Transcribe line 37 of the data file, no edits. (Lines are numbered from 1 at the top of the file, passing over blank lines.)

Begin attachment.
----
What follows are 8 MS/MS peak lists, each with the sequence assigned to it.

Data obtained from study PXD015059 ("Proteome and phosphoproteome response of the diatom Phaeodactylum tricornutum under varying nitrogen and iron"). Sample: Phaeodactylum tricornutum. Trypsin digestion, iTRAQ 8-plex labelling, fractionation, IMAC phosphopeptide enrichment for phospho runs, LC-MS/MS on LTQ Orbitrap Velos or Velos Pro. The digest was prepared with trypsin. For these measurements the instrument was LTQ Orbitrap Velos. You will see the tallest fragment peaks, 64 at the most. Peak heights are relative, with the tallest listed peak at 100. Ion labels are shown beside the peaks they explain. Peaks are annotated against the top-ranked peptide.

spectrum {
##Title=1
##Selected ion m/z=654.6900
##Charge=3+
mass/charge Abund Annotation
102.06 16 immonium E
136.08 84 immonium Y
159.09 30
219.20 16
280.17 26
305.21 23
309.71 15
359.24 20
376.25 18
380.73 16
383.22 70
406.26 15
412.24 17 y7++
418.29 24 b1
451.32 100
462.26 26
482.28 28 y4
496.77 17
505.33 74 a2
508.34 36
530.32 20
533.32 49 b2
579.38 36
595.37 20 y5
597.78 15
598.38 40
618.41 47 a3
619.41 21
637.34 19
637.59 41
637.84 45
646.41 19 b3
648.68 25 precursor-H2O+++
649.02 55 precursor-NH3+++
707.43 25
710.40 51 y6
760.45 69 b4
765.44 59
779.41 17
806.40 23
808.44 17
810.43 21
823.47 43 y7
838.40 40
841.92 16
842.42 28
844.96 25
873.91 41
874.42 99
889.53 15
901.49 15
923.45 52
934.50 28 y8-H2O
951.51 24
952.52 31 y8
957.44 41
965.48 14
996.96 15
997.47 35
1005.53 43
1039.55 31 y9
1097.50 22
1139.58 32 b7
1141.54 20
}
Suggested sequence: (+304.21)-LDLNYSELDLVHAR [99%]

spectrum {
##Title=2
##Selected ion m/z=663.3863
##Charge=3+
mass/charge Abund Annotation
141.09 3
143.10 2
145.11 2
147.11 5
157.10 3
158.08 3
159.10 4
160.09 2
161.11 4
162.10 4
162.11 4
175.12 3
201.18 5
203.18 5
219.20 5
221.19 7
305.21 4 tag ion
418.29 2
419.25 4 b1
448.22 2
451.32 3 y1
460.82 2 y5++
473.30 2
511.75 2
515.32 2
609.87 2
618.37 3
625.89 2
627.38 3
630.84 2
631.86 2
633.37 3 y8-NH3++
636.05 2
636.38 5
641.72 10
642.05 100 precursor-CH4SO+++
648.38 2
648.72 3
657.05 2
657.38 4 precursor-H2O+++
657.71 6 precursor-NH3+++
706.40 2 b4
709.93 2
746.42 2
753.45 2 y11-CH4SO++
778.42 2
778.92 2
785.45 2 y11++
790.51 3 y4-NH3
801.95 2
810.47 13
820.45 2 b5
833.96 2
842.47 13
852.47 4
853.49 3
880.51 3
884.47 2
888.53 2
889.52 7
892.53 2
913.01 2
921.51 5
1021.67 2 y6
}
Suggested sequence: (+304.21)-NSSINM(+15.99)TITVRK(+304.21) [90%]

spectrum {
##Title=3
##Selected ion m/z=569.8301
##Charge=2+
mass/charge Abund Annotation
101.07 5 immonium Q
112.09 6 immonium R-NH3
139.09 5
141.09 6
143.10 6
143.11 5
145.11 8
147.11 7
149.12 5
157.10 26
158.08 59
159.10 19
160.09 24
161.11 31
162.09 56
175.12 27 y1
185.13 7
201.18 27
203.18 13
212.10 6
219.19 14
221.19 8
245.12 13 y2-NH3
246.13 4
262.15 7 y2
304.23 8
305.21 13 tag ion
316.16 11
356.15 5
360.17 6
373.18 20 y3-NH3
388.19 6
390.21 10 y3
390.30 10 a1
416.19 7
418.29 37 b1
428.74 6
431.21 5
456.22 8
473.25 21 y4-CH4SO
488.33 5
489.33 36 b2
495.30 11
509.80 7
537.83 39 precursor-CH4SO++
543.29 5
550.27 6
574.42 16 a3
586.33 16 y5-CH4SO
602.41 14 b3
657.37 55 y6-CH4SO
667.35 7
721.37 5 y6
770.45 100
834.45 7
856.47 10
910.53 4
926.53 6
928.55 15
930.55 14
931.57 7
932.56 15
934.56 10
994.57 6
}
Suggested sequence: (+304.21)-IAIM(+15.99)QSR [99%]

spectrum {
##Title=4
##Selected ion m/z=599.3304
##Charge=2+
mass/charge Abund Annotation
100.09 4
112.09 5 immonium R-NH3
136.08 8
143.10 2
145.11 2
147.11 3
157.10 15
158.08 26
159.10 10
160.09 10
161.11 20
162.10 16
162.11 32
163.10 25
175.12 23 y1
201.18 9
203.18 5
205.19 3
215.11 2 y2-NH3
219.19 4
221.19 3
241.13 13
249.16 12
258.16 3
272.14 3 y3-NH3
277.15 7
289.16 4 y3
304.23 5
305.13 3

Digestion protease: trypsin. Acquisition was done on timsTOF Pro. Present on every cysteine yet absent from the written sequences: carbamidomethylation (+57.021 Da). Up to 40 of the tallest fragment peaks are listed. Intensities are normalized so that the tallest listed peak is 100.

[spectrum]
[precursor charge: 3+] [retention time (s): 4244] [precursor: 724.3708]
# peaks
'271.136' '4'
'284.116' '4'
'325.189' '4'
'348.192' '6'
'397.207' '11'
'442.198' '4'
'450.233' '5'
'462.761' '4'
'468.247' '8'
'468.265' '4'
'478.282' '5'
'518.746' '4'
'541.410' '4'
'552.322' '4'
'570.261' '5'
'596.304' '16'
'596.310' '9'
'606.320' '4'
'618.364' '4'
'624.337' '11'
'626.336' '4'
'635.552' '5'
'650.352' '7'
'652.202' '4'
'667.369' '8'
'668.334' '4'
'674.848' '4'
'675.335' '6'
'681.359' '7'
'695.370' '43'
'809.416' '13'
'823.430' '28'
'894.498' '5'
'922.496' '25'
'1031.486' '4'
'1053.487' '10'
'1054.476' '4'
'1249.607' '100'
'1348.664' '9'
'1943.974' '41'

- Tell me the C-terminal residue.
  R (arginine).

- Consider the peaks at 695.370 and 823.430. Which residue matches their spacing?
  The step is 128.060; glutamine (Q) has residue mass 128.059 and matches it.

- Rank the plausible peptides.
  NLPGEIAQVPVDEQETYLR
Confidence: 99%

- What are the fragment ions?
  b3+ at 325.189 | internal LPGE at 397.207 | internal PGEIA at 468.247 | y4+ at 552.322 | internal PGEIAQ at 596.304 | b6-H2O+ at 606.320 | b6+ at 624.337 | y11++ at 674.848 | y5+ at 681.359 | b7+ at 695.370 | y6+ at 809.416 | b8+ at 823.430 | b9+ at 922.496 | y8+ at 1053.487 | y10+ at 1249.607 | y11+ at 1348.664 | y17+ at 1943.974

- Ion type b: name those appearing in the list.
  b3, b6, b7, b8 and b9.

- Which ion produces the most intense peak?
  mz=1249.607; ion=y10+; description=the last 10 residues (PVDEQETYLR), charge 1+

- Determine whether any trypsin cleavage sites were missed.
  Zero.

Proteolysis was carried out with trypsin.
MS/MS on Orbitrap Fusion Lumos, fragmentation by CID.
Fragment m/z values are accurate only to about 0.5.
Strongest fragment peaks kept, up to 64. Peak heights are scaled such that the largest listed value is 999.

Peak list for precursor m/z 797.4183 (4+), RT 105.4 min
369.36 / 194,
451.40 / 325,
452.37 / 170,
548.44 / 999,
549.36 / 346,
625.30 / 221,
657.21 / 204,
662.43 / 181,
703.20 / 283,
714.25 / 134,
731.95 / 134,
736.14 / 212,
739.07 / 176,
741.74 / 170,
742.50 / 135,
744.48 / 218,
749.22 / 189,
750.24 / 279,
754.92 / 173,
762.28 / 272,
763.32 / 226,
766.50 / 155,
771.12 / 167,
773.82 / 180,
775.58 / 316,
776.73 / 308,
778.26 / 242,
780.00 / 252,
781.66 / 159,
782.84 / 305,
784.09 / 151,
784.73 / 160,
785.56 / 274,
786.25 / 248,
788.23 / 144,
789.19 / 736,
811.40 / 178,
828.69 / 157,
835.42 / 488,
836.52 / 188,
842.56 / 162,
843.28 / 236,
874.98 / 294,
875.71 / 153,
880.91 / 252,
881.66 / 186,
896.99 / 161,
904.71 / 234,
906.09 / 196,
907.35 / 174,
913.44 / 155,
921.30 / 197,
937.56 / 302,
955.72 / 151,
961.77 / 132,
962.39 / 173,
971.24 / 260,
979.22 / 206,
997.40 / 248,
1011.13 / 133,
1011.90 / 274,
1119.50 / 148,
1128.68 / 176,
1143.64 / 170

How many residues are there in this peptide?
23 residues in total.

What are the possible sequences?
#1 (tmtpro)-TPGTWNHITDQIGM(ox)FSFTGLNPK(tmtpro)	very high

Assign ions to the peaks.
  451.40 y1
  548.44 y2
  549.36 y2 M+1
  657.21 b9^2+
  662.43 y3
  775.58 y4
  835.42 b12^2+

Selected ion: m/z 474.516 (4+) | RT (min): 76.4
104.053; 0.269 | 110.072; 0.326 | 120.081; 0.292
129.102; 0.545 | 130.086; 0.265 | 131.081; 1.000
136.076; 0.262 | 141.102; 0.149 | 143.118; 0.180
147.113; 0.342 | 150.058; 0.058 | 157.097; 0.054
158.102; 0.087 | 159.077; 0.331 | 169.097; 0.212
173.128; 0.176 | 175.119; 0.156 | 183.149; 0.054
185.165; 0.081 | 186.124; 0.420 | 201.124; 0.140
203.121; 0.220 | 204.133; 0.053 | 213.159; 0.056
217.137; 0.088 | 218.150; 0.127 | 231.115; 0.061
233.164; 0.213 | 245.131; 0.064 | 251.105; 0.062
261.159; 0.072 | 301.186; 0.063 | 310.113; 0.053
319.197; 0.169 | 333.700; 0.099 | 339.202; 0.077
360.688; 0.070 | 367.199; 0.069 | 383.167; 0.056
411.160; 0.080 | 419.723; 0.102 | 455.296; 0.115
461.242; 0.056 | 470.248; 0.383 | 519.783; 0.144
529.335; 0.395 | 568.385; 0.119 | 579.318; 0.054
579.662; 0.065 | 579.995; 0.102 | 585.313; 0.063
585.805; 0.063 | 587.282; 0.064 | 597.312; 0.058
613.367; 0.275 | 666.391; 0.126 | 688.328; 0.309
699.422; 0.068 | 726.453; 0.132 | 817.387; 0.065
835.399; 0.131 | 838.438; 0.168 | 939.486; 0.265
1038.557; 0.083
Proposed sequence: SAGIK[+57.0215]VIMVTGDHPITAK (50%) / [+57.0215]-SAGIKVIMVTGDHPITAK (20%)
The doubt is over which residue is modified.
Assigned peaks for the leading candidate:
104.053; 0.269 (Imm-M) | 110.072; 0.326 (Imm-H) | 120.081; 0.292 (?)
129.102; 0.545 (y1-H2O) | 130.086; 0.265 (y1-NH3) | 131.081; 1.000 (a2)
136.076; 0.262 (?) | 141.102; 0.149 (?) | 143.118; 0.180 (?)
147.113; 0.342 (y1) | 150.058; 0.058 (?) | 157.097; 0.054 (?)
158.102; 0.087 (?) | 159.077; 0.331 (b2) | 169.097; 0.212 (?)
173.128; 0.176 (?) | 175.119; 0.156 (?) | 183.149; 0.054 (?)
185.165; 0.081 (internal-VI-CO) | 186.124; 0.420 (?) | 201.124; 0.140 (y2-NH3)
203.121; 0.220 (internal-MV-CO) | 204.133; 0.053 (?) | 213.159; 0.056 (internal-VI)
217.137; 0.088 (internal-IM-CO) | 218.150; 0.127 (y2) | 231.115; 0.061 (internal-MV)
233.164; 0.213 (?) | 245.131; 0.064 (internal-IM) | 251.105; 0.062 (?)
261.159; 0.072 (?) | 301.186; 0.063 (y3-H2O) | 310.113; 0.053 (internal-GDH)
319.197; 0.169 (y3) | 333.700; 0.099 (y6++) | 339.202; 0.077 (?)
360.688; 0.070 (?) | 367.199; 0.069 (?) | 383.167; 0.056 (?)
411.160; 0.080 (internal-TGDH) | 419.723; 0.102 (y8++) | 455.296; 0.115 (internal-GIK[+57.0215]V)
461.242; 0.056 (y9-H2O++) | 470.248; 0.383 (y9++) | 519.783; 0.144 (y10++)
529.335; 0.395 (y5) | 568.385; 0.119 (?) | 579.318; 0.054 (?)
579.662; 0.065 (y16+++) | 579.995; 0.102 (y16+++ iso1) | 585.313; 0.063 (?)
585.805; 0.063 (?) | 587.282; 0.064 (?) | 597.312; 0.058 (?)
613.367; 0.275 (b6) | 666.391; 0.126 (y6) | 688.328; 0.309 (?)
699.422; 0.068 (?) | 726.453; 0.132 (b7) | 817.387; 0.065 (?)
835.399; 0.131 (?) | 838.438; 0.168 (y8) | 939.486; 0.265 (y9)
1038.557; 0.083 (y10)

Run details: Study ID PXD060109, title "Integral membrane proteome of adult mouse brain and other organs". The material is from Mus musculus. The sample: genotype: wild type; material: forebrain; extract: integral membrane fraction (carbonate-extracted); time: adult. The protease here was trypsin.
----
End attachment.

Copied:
637.59 41